GOP senators call for McConnell to shorten August recess

The GOP’s long-stalled agenda is boiling over.

A group of 10 senators is sending a letter to Senate Majority Leader Mitch McConnell (R-Ky.) on Friday morning asking for the GOP leader to shorten the August recess — or cancel it altogether — if the party does not make significant headway on its priorities in July, according to a copy obtained by POLITICO. The letter comes right after Congress left Thursday and scattered across the country for a July 4 recess.

Spearheaded by Sen. David Perdue of Georgia, the bloc of 10 senators said the five-week break should be on the table if Republicans don’t make progress on repealing Obamacare, passing a budget, averting a government shutdown at the end of September, avoiding a debt default and get to their top priority: Reforming the tax code.

“Our current Senate calendar shows only 33 potential working days remaining before the end of the fiscal year. This does not appear to give us enough time to adequately address the issues that demand immediate attention. Therefore, we respectfully request that you consider truncating, if not completely foregoing, the scheduled August state work period, allowing us more time to complete our work.” the senators wrote.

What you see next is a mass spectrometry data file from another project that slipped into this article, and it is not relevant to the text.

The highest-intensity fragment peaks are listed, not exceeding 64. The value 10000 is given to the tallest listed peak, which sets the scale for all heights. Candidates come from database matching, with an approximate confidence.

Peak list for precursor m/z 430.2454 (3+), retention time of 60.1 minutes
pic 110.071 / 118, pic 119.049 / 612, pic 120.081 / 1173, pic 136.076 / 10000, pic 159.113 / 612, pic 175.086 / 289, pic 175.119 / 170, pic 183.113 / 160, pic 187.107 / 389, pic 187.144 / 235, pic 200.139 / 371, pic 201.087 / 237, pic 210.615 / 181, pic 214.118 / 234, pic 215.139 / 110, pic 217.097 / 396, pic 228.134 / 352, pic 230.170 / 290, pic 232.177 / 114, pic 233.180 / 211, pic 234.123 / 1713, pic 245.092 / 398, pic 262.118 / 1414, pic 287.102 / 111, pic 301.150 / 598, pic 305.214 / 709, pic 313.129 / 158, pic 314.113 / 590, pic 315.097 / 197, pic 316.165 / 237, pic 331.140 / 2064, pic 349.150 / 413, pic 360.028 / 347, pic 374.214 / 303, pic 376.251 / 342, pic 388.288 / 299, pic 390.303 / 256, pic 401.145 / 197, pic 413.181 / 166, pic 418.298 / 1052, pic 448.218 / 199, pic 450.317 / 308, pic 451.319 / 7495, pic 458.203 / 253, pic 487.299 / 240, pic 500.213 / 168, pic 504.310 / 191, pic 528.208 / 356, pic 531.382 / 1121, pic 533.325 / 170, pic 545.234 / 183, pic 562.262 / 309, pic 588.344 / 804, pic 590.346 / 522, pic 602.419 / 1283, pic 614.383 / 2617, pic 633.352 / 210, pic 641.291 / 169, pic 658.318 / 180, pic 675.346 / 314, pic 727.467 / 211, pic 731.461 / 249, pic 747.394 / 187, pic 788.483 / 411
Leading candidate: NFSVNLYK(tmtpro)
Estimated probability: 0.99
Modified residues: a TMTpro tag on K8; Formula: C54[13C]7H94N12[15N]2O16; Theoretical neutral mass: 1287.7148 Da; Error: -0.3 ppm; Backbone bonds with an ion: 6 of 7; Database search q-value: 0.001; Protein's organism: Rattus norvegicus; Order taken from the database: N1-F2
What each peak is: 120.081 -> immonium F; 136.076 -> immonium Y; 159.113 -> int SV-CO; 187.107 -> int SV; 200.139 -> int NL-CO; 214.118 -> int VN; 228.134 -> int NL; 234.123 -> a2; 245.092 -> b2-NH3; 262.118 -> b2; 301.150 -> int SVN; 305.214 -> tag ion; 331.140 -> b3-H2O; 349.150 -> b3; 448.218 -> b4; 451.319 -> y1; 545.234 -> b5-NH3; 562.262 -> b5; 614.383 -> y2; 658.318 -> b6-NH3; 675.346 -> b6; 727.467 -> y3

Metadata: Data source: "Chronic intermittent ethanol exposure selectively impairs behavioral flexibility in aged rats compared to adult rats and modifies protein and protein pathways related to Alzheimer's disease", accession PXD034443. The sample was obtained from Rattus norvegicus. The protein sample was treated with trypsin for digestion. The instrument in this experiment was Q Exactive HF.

In addition, to Perdue, the letter is signed by Sens. Steve Daines of Montana, Joni Ernst of Iowa, John Kennedy of Louisiana, Mike Lee of Utah, James Lankford of Oklahoma, Mike Rounds of South Dakota, Luther Strange of Alabama, Thom Tillis of North Carolina and Dan Sullivan of Alaska. The group includes many of the most recently elected GOP senators, a group hungry for accomplishment.

The House Freedom Caucus similarly asked House Speaker Paul Ryan to cancel the August break.

The asks to cancel the cherished vacation, when D.C. is at its most steamy and uncomfortable, shows how frustrated Republicans are becoming after their initial plans to quickly repeal and replace Obamacare have hit a rut and backed up the rest of their agenda. The GOP has still not found success in its health reform efforts, and a massive convergence of fiscal deadlines is awaiting the party in September that will further delay tax reform. The party appears extremely unlikely to pass the 12 annual spending bills and has no apparent plan to deal with the debt ceiling, which is expected to hit in late September or early October.

“The stakes are much higher this year. We simply cannot afford to lose any additional time in resolving these issues when tax reform is hanging in the balance. Robust change to our tax code is our single most important economic growth tool, and there is already growing anticipation for us to act,” the senators said. “Failure to deliver could have devastating economic consequences.”